The minor blog hiatus of the past two weeks was due to my defending my Master’s thesis. Take that, science!
This past week, I officially ended my habitat choice experiment (explained here). Yes, I continued this experiment virtually up to the day of my defence; don’t ask—like all experiments, it did not go smoothly. Anyways, I removed all the remaining fish—which will be used by other grad students for their own projects—from my ponds, took out the enclosures, washed them, and packed them away for some future scientist’s use. It was a little sad. But it was impressive to see how well those enclosures held up after more than a year exposed to the elements. What was even more impressive was how they became part of the pond environment: there were plants and algae, especially Najas flexilis, growing up through the mesh, so that the bottom edges of the enclosures were almost sewn into the pond bottom. The enclosures were also crawling with tiny tree frogs, as well as a legion of baby water scorpions, so I had a lot of fun just picking creatures off the enclosures as I pulled them out of the water.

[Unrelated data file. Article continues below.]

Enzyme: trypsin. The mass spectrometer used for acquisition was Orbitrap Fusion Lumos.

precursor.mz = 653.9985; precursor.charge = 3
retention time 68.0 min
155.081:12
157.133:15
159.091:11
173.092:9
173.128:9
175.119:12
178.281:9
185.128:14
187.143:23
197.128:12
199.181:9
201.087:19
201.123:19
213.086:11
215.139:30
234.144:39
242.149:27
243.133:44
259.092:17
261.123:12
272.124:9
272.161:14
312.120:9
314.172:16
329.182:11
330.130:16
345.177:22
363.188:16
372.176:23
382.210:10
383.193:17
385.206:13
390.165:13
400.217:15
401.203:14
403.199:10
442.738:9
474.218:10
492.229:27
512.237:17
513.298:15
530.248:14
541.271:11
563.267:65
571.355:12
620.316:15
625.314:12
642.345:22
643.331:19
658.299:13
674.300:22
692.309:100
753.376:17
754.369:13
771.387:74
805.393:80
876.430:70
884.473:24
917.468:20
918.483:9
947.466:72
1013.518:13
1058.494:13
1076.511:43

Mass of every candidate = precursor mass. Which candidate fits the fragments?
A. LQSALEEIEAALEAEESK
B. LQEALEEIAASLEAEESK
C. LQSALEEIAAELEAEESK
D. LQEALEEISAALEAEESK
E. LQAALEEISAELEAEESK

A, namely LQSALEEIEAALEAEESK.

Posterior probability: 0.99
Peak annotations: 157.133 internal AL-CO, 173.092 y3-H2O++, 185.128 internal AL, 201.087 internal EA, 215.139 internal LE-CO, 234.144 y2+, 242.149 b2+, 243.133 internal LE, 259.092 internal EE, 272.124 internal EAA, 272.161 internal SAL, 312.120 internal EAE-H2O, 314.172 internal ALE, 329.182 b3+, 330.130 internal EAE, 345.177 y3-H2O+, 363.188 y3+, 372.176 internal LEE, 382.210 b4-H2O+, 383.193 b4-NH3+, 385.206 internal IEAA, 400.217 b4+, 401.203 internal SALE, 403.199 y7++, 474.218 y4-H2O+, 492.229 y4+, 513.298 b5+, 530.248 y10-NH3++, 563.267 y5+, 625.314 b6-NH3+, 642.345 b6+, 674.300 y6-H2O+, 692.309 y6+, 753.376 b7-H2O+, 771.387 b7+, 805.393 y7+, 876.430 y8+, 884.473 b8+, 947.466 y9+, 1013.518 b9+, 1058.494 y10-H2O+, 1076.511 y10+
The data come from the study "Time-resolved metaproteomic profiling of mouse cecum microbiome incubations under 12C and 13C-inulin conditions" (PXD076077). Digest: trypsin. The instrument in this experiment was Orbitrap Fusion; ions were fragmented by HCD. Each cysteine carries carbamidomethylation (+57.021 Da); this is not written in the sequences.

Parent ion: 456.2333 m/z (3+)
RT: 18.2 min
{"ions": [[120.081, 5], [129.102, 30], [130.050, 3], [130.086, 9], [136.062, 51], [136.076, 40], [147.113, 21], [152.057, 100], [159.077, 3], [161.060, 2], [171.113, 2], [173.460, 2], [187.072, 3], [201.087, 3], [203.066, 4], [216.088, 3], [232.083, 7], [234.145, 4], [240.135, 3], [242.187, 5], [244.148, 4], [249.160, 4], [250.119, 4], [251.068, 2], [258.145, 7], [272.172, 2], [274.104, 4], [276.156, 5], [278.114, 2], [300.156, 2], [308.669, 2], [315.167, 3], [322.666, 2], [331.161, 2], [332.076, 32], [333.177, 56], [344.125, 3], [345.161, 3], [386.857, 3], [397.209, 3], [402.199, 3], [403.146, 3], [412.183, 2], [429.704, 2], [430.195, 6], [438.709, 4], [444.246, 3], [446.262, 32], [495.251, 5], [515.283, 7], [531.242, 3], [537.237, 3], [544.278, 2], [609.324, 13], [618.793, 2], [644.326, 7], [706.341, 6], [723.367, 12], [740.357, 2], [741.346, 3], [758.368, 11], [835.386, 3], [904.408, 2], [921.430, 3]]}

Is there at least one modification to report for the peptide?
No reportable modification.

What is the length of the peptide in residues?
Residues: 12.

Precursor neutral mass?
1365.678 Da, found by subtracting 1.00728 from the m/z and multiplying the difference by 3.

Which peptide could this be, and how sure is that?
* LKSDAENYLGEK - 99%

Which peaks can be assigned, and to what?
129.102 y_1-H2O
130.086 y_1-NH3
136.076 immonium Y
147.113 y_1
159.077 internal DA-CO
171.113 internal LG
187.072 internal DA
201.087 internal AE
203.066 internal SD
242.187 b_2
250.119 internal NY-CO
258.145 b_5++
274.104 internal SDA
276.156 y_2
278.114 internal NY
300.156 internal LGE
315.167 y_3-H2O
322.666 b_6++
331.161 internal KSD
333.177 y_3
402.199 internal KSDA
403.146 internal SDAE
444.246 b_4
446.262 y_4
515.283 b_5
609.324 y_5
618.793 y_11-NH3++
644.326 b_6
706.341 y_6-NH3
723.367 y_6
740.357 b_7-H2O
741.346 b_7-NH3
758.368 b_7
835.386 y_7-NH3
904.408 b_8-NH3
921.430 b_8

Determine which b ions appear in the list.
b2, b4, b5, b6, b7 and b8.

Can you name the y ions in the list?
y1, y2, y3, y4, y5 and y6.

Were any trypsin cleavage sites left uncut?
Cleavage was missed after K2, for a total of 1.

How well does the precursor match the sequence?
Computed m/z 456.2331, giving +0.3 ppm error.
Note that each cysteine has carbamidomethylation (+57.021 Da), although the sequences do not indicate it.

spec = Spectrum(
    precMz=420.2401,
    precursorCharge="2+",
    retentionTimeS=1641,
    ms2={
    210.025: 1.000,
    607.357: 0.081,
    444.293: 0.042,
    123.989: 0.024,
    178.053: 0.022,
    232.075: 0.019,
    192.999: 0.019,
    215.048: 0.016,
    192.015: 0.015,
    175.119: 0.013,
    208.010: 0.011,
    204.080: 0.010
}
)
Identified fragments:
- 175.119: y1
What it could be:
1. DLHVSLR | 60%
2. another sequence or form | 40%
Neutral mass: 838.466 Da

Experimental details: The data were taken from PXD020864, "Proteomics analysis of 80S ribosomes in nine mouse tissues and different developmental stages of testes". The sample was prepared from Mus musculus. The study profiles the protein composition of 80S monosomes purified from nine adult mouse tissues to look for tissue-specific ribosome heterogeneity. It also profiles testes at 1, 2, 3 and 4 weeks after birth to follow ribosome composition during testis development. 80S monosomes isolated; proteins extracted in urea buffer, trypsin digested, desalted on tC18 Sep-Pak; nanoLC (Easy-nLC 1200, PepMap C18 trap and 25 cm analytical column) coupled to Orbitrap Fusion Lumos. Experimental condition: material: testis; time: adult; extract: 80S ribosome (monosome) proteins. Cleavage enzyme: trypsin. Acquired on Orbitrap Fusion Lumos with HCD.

The frogs are funny creatures: being tree frogs, they’re mostly terrestrial (okay, arboreal), and so not actually all that keen on being in the pond once they’ve metamorphosed from their tadpole form. They don’t swim very well at all—as soon as they stop actively propelling themselves, they float upright (it seems as if their heads are more positively buoyant than the rest of their bodies). And when they’re in open water they make a beeline for the nearest shoreline-like objects. This resulted in many frogs trying to climb up my legs.
Here’s a gratuitous frog picture. This little dude was sitting on top of a pole that was propping up one side of the enclosures. I thought this spot looked too hot and dry for a frog, but it seemed perfectly happy there—this funny hunkered-down pose, with legs tucked underneath the body like a sleeping cat’s, is their favoured posture.
So I guess my “Pond county almanac” is coming to an end. I have a couple of follow-up posts lined up, but I’ll no longer be at the ponds on a regular basis. This is a weird feeling, especially since it feels like summer’s only just started—as I’ve mentioned before, we’ve had unseasonably cold and wet weather this year. I think this has translated into fewer insects emerging from the ponds, although there are other variables that could explain the pattern I’ve seen. Here’s a picture of a section of enclosure from roughly this time last year: it’s covered with insect exuviae. When I took them down, there were about half as many exuviae as there were last year.